Consolidated point of access
APPA sees considerable value in having a consolidated point of access for case notes. An access point now exists in the World Legal Information Institute's Privacy Law Library. The single point of access brings a variety of benefits including the ability to search across a range of case note series from within and beyond the region.
Privacy authorities should supply electronic case notes to WorldLII at the same time as they distribute the case notes in the ordinary way or as soon as reasonably practicable after that.
Recommended Common Core Questions for Community attitude surveys
41st APPA Meeting, Seoul, 17-18 June 2014
This statement specifies questions that are recommended for inclusion in community attitude surveys undertaken by APPA member authorities. Use of these common questions will benefit member authorities individually and collectively by enabling meaningful cross jurisdictional comparisons. Over time the resulting data may enable the development of regional benchmarks that could be useful in planning and performance monitoring.
This note relates only to surveys of individuals (i.e. community attitude surveys) and not to surveys of organisations.
The 25th APPA meeting set up the Asia Pacific Comparative Privacy Statistics Project to:
- share knowledge of best statistical practices amongst APPA members;
- promote standardisation in statistical practices so as to facilitate comparisons;
- enable answers to be given to important questions; and
- establish regional statistics and benchmarks.
Earlier projects have included a baseline survey (2006) and an external reference group review of the published statistics of member authorities (2007). The 40th APPA meeting (2013) resolved to develop common core survey questions.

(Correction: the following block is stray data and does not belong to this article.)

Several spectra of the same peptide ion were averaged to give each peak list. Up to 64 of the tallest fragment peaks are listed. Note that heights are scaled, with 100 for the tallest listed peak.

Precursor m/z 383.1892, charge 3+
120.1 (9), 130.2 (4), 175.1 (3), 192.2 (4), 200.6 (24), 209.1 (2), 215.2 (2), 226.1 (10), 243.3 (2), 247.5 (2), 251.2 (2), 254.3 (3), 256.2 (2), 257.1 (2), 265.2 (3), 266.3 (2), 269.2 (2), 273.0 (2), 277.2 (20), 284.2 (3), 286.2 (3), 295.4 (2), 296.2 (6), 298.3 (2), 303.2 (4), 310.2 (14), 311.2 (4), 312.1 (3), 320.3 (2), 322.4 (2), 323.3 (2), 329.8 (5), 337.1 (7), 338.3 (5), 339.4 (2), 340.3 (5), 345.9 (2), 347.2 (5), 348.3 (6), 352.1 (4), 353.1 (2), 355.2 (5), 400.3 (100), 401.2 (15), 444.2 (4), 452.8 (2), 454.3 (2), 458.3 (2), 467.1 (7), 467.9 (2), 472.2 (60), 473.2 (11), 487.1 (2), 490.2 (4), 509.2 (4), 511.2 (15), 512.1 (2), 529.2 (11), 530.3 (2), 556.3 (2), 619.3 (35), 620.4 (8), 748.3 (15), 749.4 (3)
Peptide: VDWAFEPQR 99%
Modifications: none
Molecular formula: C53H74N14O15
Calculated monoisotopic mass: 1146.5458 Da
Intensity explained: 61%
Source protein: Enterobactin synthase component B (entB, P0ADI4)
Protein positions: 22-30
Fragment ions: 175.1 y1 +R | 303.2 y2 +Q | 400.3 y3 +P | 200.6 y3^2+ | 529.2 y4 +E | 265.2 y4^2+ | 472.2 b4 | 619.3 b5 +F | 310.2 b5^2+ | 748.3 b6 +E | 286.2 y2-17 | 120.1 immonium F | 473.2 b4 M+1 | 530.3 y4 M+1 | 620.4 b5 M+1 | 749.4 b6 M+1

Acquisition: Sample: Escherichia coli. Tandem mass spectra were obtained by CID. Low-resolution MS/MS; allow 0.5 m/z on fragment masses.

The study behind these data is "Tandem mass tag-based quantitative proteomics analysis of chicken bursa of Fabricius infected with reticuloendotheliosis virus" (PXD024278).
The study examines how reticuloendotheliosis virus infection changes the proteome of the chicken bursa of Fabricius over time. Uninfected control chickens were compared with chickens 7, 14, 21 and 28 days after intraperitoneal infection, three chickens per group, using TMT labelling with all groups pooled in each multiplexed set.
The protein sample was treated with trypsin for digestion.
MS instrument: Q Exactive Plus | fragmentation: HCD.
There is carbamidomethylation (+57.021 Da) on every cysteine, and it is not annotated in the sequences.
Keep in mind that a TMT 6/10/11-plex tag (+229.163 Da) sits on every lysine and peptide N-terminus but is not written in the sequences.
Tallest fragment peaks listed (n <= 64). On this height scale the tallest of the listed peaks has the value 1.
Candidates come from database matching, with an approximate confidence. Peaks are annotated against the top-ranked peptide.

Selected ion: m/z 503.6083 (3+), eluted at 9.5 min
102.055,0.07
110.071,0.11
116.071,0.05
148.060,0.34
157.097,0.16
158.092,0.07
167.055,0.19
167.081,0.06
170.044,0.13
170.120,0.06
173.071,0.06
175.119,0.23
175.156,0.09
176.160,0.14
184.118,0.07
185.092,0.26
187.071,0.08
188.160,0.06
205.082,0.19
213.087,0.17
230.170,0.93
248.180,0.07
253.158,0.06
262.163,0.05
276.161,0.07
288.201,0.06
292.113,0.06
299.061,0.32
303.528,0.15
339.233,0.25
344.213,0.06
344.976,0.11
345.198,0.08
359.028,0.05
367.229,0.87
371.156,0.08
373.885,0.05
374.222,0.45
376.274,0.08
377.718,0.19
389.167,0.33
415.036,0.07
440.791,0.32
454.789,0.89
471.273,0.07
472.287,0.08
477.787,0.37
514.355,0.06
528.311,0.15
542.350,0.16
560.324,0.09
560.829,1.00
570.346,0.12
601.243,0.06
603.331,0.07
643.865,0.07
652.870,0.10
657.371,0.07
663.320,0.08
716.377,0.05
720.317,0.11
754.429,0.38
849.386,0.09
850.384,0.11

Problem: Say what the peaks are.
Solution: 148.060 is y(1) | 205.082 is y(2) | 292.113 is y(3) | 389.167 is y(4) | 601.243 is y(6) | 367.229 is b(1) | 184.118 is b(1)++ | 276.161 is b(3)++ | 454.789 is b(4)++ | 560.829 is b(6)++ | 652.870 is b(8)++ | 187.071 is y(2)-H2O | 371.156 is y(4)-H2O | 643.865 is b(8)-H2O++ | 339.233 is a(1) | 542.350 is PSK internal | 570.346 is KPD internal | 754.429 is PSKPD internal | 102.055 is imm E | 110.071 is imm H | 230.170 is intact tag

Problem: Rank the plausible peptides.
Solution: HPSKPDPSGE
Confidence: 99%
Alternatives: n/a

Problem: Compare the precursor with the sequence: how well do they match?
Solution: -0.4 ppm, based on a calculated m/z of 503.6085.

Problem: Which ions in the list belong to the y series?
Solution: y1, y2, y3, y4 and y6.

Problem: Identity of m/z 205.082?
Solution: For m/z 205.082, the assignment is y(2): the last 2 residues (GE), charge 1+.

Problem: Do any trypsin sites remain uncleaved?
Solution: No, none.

Other useful references: The OECD Guidelines Governing the Protection of Privacy and Transborder Flows of Personal Data (2013) recommend that “countries should encourage the development of internationally comparable metrics to inform the policy making process related to privacy and transborder flows of personal data”.
Statement on common core questions in surveys:
Many privacy enforcement authorities periodically undertake community attitude surveys. While the scope of these surveys may change from year to year there is a core set of questions that are similar across economies and over time. This core area concerns such matters as public awareness of the privacy law and the enforcement authority. Authorities survey these topics as the answers are useful for planning and in measuring performance. Informed citizens and consumers who are aware of the existence of privacy law or the authority responsible for enforcement are in a position to exercise their privacy rights.
Statistics on community awareness levels and attitudes need to be set in context by comparison with other statistics such the levels recorded in another time or place. To be comparable the other statistics should be generated by asking the same question.